Can The Burrito Factor Help You Save Money?

Every once in a while I run into an article that supports a theory of mine, that I have used for years to control my personal spending habits. Though I am not going to try to convince you that this will work for you, it has worked for me. So what is the burrito factor and how does it work?

What is the burrito factor you ask? It’s a currency system I use. Here in San Diego, they have this tasty treat called a California burrito. It is essentially a Carne Asada burrito with one special ingredient. French Fries!!!!

I can get a California burrito for $5 at the local taco stand. Not only is that sucker scrumtrulescent, but it also fills me up. Now, whenever I go out to eat and look at the menu, I run the burrito factor through my mental calculator. It looks a little something like this… “Okay, this salad is gonna cost me $12.50, which is the same price as 2.5 California burritos. Plus the salad is probably only going to fill me up 50%. So that means this salad is gonna cost the equivalent of 5 California burritos to get full. Death to salad!

Sound ridiculous? Think again. By using a simple monetary formula to see just how much something costs in terms of real dollars, I do this. Say you are making $30 an hour. You go out for dinner and prime rib is $32.50 a plate. Does that sound high to you? It did to me. But that is exactly how much they wanted at a restaurant in Pacifica, CA. called the Valleymar Station. Using my formula I calculated that I needed to work 1.5 hours just to have dinner for myself. So I didn’t eat there and instead headed up to Daly City and had prime rib for $16.50 at Val’s Redwood room. I only had to work 30 minutes to have pay for my meal.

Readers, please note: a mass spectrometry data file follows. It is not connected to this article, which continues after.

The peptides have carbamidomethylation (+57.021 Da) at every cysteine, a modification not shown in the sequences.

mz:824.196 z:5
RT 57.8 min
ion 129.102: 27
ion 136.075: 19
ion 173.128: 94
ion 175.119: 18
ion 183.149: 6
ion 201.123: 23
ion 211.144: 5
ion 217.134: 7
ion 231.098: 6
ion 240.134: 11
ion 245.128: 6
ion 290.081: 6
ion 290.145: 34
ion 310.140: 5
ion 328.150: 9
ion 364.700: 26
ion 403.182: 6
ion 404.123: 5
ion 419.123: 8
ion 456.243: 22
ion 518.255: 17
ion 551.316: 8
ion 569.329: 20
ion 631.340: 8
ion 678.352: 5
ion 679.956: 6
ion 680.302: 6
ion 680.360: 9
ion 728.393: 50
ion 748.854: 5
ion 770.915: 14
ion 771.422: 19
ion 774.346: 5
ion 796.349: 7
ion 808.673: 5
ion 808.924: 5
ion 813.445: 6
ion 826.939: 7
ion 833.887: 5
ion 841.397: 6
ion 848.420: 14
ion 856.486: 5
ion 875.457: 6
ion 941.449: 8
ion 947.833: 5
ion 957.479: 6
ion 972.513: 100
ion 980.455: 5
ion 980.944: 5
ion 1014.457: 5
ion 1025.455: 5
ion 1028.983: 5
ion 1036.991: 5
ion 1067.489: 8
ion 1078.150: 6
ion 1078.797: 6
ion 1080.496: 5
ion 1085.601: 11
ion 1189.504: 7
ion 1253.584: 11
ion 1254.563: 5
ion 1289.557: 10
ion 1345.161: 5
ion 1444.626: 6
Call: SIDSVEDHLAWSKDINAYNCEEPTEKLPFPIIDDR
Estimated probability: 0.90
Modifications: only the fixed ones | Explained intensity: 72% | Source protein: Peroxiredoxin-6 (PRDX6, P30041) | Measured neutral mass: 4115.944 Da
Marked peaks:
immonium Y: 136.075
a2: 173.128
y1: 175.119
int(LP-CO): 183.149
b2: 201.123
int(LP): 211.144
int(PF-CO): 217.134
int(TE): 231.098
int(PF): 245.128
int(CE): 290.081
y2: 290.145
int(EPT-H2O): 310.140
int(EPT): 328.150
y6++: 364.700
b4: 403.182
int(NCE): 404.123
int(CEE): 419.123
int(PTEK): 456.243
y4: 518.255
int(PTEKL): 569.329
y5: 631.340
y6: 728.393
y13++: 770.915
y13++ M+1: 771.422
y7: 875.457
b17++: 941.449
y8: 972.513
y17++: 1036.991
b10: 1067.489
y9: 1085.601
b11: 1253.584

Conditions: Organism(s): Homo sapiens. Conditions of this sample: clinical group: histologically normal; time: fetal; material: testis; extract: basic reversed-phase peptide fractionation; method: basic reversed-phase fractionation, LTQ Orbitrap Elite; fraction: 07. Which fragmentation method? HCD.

What formula do you use to calculate your costs for goods and services?

Comments welcome.

Source – Punch Debt In The Face

Article Written by

I have been writing for Lockergnome for eight years.

  • Gail O

    My burrito factor for food is how much will it cost to fix at home. That is why when I am out for dinner, I never eat pasta. Noodles are inexpensive but the restaurant pasta dishes are not.

    • Ron Schenone

      Hi Gail O,
      Good point.

  • the oracle

    Mine has always been how many albums, or later, CDs, could I buy instead.

    If I were using the “burrito factor” it would be based upon a steak one, from Chipotle. It is just under $6 and with a drink is a very satisfying meal. It has steak, black beans, white rice cooked with cilantro, a couple of different kinds of salsa, cheddar cheese, and sourcream. It is approximately the diameter of a standard can of vegetables, and about 1.5 times as long.

    It is a very good standard, because I never feel cheated when eating one, nor do I feel I am not getting a balanced meal.

    • Ron Schenone

      Hi Marc,
      ‘It has steak, black beans, white rice cooked with cilantro, a couple of different kinds of salsa, cheddar cheese, and sourcream.’
      Sounds delicious. I’m getting hungry. Heh Jackie, when are we going to eat? LOL

  • Anonymous

    I think eventually these rough edges will go away, the idea is very promising and beneficial to both FB & Bing so it will be fixed, stay tuned

  • slaven

    Agreed, great explanation Jake! Though, I think until Like signals are available for a large percent of the pages out there it might be useful to take that shortcut and weigh each page based on its parent’s Likes. I’m just very curious how Google will respond…

  • Jake Ludington

    It’s not a failing of Facebook “Like” because I can see how many people “Like” an individual page for the sites I have linked to Facebook Insights, which means Facebook has accurate data. The problem is in the Bing implementation, which appears to opt for a more generic “Like” of the site rather than the specific page in the results.